Belief in the end of the world may be very old, and it is certainly not a delusion unique to evangelical Christians. But for more than thirty years now, there has been a growing phenomenon of a particular type of eschatological thinking among some evangelical churches. In the United States it has given birth to a whole subculture that, according to polls, has recruited many millions of American citizens who apparently hold that certain passages of scripture describe the coming destruction of the world in our era. Where you have a subculture, it is likely that you will find people with merchandise to sell to it. The End Times – for that is how the Apocalyptics refer to this prelude to Armageddon – have created a vigorous market of mass extinction tat: novels, DVDs, bumper stickers. The internet, naturally, is lousy with this stuff.

Cover of Have a Nice Doomsday by Nicholas GuyattNicholas Guyatt, an English-born history lecturer at a Canadian university who lived for several years in the US, has written about his experiences tracking down some of the purveyors of this guff and the ministers who preach it from their churches. Unsurprisingly, many of these are fixated with the Middle East and tend to see each emerging tragedy from that region as fresh evidence of the incipient destruction of everything.

Guyatt describes the almost hallucinatory experience of meeting amiable and apparently balanced individuals who are blithely open to the most catastrophic suggestions: such as demolishing the Dome of the Rock in Jerusalem, Islam’s third holiest site, in order to rebuild the original Jewish temple.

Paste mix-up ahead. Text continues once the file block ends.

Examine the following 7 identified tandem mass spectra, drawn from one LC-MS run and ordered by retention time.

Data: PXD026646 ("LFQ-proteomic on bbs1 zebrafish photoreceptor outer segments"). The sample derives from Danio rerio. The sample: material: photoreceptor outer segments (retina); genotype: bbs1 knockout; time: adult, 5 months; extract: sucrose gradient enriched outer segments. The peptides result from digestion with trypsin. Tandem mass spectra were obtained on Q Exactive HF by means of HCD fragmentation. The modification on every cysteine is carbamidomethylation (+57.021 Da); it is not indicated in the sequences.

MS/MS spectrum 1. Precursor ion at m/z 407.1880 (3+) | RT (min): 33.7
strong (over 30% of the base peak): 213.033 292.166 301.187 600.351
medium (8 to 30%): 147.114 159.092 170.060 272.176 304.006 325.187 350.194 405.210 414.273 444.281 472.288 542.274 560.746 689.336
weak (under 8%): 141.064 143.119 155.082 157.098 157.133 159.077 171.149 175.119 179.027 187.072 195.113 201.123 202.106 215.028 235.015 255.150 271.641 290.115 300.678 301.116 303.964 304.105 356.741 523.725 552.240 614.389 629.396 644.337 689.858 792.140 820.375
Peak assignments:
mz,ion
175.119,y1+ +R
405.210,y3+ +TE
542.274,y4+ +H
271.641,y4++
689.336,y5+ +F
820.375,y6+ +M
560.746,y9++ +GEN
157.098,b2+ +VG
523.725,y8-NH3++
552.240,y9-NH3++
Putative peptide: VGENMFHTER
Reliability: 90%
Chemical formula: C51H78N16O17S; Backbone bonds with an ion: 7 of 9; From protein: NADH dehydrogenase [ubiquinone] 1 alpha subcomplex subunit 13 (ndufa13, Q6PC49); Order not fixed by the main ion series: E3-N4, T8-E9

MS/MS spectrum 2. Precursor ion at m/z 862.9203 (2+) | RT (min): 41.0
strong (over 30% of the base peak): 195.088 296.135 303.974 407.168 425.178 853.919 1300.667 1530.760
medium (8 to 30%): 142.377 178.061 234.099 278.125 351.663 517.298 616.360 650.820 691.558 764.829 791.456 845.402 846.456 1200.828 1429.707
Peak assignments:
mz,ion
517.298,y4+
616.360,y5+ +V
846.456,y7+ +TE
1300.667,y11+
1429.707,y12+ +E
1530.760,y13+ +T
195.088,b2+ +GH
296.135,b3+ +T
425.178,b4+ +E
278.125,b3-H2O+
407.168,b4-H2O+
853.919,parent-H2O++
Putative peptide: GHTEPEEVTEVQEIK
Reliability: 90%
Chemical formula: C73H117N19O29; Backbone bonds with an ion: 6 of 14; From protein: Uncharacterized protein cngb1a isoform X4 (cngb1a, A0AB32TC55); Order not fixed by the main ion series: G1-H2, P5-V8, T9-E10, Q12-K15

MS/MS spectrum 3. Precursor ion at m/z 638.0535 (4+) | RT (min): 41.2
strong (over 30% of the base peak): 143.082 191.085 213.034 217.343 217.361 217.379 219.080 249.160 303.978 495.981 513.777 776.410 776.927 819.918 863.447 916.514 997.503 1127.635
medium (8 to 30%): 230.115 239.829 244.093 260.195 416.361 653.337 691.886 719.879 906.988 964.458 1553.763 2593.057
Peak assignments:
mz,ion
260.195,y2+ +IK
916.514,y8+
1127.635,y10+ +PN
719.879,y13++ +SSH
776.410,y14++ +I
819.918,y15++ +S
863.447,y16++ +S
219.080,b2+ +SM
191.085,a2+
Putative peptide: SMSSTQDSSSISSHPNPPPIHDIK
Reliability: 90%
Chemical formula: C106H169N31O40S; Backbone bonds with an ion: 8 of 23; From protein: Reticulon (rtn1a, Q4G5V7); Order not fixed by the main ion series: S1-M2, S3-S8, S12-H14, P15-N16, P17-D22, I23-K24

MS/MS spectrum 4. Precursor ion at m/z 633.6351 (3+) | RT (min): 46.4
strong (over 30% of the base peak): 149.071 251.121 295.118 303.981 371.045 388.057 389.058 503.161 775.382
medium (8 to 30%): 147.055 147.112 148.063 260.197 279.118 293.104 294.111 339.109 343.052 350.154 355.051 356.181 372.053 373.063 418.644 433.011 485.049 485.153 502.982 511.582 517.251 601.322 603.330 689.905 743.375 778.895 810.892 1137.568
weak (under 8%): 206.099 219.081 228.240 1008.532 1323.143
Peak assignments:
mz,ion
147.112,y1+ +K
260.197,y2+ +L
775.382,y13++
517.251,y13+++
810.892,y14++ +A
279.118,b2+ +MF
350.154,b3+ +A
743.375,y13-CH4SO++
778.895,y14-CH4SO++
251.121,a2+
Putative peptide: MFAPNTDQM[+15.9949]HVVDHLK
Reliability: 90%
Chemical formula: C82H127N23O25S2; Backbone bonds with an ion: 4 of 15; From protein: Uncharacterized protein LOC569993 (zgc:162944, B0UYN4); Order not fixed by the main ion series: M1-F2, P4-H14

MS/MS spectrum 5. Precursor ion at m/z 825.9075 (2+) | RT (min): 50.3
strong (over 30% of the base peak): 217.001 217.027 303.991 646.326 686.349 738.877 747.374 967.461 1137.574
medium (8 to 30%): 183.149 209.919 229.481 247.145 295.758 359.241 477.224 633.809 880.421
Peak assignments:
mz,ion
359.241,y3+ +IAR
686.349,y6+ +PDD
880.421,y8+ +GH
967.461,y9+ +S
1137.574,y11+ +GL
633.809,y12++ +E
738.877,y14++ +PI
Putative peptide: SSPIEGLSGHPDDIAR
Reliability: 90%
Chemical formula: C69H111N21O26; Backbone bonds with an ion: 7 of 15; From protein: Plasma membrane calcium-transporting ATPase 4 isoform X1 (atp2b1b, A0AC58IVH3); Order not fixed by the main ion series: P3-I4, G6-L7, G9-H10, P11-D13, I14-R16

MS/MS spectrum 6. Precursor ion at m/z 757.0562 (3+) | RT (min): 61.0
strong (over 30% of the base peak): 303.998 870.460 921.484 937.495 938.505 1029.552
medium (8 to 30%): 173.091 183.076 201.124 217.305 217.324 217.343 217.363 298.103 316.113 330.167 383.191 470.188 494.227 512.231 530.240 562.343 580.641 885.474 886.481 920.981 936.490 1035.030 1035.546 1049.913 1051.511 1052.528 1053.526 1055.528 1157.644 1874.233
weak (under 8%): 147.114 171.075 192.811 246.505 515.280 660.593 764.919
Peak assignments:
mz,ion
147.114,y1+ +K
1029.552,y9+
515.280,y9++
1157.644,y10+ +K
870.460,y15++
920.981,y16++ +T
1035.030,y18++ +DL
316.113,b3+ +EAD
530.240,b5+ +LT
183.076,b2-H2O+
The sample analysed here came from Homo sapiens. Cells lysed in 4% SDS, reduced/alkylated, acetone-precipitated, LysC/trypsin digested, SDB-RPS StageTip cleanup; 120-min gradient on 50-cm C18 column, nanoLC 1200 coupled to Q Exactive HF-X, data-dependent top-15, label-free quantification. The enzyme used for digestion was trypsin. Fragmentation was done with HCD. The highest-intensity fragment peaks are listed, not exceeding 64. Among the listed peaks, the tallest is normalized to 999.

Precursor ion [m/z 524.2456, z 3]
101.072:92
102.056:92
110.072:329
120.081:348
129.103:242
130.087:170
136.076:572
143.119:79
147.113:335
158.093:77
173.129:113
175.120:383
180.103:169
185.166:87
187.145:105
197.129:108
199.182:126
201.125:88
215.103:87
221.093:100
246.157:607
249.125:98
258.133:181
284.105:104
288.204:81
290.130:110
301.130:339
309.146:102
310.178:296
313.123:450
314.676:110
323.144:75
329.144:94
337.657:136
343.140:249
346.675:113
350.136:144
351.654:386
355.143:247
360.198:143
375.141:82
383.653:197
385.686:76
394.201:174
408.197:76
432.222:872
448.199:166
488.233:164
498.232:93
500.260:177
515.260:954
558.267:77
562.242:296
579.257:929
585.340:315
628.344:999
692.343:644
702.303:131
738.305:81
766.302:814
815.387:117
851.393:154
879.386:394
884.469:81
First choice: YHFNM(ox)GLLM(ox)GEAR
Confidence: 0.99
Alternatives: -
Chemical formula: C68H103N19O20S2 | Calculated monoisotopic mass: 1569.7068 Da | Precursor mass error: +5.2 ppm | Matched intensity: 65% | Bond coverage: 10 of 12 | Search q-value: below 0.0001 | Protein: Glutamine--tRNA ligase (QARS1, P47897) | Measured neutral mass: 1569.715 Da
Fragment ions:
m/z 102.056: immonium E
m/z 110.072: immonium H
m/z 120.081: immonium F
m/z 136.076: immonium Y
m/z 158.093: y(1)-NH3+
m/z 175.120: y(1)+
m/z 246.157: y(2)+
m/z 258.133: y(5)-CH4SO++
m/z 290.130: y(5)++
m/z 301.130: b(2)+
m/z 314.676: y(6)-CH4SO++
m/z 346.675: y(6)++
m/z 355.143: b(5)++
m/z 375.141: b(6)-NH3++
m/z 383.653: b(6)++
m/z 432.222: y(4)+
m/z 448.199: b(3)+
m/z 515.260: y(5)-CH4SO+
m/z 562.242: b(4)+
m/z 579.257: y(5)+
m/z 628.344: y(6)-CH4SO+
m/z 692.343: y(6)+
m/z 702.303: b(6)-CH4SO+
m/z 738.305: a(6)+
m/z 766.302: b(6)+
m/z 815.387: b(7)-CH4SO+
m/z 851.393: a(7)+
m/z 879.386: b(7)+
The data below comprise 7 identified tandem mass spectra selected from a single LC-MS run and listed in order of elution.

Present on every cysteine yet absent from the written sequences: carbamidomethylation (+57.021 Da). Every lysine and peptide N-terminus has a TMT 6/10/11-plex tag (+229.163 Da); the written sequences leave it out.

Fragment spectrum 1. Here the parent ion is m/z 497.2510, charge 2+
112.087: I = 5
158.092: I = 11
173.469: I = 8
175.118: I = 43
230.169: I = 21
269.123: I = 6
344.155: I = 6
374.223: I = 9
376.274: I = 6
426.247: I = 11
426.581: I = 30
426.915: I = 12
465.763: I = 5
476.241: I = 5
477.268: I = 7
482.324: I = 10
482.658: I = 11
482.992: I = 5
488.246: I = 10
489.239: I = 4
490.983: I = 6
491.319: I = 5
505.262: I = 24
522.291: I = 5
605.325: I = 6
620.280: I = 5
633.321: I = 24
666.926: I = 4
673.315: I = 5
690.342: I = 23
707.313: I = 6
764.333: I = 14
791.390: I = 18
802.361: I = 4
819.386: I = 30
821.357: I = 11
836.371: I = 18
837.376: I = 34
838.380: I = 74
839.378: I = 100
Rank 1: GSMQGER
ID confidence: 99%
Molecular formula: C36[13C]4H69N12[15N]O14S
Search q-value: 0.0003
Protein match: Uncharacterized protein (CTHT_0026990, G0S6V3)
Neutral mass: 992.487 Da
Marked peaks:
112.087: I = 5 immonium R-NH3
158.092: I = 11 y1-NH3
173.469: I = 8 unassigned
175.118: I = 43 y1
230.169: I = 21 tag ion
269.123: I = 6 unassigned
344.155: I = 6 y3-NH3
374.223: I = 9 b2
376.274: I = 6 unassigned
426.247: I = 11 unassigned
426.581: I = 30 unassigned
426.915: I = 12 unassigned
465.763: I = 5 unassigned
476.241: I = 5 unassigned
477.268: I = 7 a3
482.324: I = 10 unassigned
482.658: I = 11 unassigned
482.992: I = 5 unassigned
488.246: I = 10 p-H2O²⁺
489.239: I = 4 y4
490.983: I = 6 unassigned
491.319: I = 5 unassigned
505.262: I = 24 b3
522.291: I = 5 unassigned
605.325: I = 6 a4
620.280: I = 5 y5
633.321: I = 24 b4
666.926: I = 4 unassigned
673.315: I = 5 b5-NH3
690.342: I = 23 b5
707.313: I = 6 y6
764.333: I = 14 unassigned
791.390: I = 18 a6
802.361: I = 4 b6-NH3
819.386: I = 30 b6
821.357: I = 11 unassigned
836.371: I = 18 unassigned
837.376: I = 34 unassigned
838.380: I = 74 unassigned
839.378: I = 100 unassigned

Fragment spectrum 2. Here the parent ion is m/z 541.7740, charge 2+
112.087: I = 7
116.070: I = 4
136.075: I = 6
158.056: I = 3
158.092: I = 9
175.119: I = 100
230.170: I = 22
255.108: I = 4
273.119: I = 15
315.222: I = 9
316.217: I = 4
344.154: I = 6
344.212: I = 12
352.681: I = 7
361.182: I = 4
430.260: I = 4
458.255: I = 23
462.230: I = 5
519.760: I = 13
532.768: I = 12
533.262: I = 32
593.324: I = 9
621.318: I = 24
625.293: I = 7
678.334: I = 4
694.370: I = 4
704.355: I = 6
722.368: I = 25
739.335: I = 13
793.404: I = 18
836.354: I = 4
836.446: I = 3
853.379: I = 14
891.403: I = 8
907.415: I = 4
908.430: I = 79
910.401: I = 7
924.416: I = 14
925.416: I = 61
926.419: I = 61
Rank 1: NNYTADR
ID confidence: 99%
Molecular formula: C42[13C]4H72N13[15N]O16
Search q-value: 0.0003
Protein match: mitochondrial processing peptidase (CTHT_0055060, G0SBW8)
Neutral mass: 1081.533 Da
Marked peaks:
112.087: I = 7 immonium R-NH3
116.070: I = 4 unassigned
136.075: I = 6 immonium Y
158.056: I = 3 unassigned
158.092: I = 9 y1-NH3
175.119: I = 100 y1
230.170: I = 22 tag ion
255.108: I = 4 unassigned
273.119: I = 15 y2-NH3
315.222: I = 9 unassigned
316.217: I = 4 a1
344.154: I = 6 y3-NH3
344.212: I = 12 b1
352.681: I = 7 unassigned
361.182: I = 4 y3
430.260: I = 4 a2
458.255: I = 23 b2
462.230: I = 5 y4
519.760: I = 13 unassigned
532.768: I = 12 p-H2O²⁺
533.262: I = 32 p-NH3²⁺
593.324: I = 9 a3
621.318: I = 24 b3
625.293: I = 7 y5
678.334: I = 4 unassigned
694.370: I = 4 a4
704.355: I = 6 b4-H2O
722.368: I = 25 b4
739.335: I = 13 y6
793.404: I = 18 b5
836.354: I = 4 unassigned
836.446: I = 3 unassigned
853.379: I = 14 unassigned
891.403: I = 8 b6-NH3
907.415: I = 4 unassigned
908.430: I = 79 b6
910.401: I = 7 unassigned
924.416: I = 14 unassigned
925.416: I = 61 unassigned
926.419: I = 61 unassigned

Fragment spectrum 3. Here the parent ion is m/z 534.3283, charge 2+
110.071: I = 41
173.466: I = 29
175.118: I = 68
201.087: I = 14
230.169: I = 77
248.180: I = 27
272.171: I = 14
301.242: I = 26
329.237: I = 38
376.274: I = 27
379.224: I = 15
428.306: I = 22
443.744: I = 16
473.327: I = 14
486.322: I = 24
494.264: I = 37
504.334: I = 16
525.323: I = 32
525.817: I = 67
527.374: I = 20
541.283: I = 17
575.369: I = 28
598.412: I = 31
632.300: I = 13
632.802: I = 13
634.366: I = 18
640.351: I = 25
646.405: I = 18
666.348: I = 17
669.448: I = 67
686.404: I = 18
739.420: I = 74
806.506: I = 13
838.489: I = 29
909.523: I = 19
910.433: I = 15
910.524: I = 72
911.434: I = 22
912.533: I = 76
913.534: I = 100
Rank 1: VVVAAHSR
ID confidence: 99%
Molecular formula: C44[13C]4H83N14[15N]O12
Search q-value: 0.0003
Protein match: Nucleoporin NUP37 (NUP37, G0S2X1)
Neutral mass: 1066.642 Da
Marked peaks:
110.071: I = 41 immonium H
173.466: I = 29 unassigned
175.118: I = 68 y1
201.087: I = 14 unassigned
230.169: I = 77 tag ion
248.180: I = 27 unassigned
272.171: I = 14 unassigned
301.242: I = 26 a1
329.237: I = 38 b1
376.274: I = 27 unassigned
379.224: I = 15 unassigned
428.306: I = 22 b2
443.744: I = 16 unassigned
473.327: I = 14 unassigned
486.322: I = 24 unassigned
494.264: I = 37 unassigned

He also raises the question of whether we should be alarmed at the access they have to the American government and the respectability their most high-profile spokespeople are winning in the mainstream US media. There is, for example, Joel Rosenberg, author of a series of End Times novels who has appeared on Fox News under the title of a “Middle East expert”. At no point, says Guyatt, was Rosenberg identified as an apocalyptic Christian who favoured a pre-emptive nuclear strike on Tehran.

However, while Guyatt has identified several eschatologists circulating in Washington, he admits that he hasn’t really found any evidence that they are trying to hijack government policy, or would get very far if they tried to do so.

These churches have dropped old style anti-Semitism. But they have replaced it with a neurotic obsession with Jews that is deeply unhealthy and only a shade less alarming. We meet John Hagee, tele-pastor, darling of the End Timers and a strident enemy of anti-Semitism. But Hagee’s enthusiasm for Jews is based on their role in speeding the arrival of apocalypse. This will be a time when Jews will either be killed or convert to Christianity, the true religion to which they have been blind for two thousand years, and to which they will eventually be admitted. It is a tolerance of Jews only in so far, as Guyatt says, as they are made “past and future Christians.”

The popular imagination, perhaps, has the apocalyptos mixed up with the neocons, the pro-Israel lobby and the Republican Party machine: an aggressively on-message, uncannily univocal regiment of media manipulators. But the ones Guyatt meets tend to be far more flaky than that. They can’t keep appointments or present a media-friendly face to a journalist. You get the feeling that they operate in a closed system, where the only people they can really talk to are already caught up in the machinery of apocalyptic prophecy.

However, Guyatt has provided interesting glimpses of the eschatological mindset: one that can seriously prepare for the highest levels of violent destruction and assimilate them into a banal existence.

Toby Saul is a freelance writer and a frequent contributor to New Humanist. Have a Nice Doomsday is published by Ebury Press.